Aqua Velvas – Doomsday bell

An evolving and changing line up shouldn’t take anything away from the challenge Aqua Velva’s set themselves with ‘Doomsday Bell’; how can we take the lounge-rock/ crooner/ pop-art extra-ordinariness of, second era, Roxy Music whilst transforming the setting from St Tropez to the North East of England.

How do we retain Roxy’s joie de vivre and make the North East feel like it’s the capital of the world.  Whilst understanding that it’s not.

Orwell would have called the challenge, in part, ‘double-think’.

Art critics might have called it macro post-modernism.

Everyone else would have called it ‘bloody hard’.

Tinged by the sad passing of saxophonist John Mcgough during it’s making, ‘Doomsday Bell’ is an astonishing album, which not only meets the challenge, it surpasses it.

Kicked off with ‘Snowshoes Thompson’, the least Roxy sounding track on the album, ‘Doomsday’ is an album with a core message to ‘go man go’ and find ways to carry on when the chips are down.  A mid track solo by McGouch provides the central hook on a powerful opening, a technique that’s carried on in ‘Teeside boys’ a track which brings us fully into Roxy pomp; Russ Teasdale’s vocals providing the Ferry crooner impersonation, and Andy Power using his guitar to deliver his take on Phil Manzanera circa ‘Love is the drug’.  Perhaps the track of the album, ‘Boys’ takes Roxy’s style, substance and elegance and transports it into a narrative about Teeside.  Infused by a strong pop architecture, and a knowing humour, this is a knockout.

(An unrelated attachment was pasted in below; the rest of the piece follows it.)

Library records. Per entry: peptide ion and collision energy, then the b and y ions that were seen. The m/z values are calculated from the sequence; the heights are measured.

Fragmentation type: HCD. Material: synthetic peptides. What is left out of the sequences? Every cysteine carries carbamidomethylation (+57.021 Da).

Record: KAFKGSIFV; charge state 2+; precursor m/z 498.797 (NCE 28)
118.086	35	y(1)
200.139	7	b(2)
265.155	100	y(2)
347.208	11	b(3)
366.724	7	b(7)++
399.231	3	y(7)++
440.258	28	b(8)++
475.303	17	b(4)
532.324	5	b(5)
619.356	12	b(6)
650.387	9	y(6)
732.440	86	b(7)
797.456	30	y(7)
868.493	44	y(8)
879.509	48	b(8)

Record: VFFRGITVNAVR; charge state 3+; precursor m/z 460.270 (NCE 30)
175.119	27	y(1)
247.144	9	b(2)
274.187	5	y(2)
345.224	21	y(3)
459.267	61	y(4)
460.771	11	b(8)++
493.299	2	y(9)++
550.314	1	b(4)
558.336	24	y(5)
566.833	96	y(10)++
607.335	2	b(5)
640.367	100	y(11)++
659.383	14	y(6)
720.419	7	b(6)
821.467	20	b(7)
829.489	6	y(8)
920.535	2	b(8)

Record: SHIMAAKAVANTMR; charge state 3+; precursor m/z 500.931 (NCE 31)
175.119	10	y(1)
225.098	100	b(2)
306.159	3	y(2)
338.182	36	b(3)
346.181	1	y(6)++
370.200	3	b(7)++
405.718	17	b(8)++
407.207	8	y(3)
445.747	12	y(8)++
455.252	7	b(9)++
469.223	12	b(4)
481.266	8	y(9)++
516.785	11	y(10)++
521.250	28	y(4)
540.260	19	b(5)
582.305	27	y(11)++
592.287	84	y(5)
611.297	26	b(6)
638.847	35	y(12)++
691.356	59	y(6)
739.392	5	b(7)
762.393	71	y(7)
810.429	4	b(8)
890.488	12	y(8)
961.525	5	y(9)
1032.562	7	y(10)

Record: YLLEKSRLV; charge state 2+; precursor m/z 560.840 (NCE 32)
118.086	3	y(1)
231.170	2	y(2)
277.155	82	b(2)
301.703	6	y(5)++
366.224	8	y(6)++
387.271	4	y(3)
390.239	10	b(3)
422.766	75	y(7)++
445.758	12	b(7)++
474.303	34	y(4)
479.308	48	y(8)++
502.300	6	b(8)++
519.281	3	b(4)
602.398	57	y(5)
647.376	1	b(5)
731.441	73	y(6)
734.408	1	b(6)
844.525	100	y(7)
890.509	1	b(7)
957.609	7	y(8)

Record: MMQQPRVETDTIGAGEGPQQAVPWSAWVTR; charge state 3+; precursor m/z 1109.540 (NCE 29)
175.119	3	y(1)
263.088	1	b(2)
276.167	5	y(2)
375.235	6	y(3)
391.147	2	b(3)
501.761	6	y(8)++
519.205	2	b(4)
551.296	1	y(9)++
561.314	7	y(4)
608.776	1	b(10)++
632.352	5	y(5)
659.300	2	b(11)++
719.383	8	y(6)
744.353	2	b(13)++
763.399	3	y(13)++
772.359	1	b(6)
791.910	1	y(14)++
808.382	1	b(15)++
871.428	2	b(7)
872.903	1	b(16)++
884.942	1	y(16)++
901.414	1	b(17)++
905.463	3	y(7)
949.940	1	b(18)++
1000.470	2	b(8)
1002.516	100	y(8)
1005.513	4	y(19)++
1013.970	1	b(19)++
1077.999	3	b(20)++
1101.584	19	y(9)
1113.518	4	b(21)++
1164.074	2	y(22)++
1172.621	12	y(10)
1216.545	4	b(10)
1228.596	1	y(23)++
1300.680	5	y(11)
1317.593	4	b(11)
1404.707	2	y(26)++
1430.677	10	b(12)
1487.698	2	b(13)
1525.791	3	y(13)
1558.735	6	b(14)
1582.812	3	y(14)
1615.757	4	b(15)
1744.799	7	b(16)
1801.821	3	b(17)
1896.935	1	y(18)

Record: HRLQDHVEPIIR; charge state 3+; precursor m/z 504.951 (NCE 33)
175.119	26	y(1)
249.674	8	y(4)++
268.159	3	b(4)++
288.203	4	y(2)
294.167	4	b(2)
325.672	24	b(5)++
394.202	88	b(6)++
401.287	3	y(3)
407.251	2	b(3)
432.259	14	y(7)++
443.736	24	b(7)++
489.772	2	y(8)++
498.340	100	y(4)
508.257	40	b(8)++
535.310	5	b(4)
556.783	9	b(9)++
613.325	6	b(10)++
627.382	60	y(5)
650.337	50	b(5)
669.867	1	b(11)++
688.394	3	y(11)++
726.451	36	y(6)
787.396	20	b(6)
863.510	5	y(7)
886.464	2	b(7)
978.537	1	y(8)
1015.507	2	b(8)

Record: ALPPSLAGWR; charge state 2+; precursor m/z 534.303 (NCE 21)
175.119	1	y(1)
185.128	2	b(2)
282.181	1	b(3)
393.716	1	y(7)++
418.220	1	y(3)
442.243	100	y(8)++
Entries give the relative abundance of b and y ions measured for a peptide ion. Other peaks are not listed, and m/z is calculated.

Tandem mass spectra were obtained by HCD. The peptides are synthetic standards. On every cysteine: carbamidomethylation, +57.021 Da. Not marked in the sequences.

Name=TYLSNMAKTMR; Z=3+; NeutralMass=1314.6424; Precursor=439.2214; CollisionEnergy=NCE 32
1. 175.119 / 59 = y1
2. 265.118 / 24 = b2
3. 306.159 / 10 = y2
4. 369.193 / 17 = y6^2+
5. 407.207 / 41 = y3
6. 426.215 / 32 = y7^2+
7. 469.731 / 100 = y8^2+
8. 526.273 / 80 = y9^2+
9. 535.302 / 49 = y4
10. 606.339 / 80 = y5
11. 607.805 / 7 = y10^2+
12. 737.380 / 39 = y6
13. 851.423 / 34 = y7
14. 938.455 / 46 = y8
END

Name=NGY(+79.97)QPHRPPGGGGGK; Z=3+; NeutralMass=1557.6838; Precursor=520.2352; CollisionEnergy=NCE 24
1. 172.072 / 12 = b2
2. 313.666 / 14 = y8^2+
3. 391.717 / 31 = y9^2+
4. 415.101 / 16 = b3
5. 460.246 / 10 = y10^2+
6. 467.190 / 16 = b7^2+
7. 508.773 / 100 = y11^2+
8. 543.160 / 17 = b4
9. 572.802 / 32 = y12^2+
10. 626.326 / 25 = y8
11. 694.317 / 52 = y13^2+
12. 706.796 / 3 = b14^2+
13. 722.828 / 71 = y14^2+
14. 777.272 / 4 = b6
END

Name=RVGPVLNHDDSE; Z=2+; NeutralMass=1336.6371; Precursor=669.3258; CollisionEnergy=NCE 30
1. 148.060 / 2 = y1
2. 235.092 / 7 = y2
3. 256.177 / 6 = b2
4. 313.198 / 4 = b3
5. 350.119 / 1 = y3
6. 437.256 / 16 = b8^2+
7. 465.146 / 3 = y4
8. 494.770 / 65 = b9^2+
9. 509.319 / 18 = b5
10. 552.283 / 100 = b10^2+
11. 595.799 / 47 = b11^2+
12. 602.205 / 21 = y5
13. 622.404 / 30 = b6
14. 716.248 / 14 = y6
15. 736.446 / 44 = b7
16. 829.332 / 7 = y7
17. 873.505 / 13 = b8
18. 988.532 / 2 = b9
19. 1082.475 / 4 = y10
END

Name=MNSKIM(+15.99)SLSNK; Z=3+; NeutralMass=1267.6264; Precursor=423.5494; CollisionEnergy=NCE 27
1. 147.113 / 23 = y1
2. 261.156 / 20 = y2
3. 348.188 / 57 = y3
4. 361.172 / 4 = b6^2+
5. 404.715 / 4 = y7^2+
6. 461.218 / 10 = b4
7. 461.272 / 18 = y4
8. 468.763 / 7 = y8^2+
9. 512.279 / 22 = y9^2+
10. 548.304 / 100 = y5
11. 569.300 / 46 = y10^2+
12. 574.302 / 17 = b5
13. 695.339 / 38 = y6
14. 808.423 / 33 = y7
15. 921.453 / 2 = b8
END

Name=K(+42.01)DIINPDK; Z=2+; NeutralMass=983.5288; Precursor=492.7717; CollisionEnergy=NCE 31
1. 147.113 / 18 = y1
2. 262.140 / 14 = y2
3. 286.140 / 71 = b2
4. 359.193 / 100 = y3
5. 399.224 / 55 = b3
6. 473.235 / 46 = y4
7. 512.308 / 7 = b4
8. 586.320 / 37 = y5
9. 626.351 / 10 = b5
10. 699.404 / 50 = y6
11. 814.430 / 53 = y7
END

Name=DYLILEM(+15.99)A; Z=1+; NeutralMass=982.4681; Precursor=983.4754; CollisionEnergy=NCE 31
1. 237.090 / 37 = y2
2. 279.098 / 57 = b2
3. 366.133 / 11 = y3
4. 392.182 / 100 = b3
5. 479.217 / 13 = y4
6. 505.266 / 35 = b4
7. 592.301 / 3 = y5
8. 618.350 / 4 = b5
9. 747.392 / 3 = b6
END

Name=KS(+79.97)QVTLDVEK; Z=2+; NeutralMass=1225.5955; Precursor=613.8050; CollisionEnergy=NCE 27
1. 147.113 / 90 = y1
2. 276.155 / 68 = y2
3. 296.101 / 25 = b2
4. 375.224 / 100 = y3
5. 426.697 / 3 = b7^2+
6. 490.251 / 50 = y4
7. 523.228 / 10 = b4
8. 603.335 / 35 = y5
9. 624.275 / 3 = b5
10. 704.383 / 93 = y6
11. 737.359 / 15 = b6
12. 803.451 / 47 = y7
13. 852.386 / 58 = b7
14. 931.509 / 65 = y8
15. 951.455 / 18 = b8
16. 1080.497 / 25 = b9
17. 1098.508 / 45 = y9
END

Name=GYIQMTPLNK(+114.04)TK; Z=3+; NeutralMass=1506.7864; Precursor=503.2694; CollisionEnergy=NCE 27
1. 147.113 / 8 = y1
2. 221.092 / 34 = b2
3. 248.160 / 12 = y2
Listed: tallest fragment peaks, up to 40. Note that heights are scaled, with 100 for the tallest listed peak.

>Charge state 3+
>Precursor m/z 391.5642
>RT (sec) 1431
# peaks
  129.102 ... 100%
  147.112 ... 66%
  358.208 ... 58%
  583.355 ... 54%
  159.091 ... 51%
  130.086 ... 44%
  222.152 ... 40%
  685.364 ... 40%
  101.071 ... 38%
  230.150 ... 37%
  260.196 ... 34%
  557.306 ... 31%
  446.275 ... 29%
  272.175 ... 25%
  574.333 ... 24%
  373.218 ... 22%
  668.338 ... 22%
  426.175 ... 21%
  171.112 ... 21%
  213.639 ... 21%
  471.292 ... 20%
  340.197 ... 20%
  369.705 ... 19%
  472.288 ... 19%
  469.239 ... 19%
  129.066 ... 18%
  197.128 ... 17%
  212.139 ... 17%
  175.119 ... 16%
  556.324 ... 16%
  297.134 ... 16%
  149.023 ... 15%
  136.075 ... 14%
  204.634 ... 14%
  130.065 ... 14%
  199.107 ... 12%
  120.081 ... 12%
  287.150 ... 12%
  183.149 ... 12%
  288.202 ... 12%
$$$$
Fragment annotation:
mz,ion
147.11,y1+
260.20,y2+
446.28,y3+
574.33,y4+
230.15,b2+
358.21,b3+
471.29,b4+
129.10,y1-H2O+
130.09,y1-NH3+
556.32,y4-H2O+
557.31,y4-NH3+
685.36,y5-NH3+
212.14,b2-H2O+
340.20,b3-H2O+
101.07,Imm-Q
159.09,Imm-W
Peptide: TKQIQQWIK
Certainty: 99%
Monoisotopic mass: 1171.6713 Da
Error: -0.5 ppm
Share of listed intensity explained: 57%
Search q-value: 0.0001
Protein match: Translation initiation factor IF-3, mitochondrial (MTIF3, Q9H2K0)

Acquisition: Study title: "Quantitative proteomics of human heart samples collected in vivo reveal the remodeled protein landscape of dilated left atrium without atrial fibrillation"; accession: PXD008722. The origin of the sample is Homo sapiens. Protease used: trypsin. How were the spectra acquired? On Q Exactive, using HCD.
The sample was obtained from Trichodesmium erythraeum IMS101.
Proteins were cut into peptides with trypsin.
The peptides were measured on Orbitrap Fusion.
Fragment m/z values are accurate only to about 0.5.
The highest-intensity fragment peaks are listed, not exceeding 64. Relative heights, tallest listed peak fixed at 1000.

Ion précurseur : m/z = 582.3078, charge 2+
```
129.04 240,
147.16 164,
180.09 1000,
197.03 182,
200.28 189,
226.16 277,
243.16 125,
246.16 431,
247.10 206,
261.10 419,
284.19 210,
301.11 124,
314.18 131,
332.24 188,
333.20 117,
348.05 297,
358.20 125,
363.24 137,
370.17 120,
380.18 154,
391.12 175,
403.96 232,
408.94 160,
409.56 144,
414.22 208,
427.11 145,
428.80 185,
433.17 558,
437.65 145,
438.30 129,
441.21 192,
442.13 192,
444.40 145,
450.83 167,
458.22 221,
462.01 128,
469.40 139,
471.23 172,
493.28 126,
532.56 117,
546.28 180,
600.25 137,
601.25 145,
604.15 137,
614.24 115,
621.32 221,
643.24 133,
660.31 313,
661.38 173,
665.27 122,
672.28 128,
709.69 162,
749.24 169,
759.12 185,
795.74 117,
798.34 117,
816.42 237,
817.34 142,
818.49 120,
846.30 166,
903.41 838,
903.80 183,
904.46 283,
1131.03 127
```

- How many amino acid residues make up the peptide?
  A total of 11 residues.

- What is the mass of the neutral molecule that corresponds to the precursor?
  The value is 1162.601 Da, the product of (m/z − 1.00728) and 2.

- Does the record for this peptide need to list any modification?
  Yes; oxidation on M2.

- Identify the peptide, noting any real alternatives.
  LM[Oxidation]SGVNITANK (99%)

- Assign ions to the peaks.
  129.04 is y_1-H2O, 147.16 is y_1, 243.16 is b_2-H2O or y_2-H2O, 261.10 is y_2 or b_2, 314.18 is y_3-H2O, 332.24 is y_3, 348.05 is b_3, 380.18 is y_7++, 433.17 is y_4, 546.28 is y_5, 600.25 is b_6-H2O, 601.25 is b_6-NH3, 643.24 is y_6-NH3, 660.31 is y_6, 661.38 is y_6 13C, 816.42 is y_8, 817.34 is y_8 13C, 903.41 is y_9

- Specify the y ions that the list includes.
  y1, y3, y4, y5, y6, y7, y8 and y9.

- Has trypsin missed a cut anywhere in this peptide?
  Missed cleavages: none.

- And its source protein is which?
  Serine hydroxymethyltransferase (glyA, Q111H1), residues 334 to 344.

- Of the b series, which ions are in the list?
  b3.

‘Valentinos’ carries on with this winning style, adding Eno styled electronic textures on top of references to ‘dancing the night away’, desirable girls and experimental music, a combination which is furthered on later standouts ‘The killing game’ and ‘Tea drinking’, both of which maintain an energetic pop momentum, perfect multi-instrumental feel, and a knowing wink.

A couple of slightly less perfect tunes, perhaps noticeably ‘Over in the distance’, take the gloss slightly off the later stage of an album which, perhaps partly due to circumstance is an inspired and inspiring album.

Maybe the Costa Del Tees can exist after all.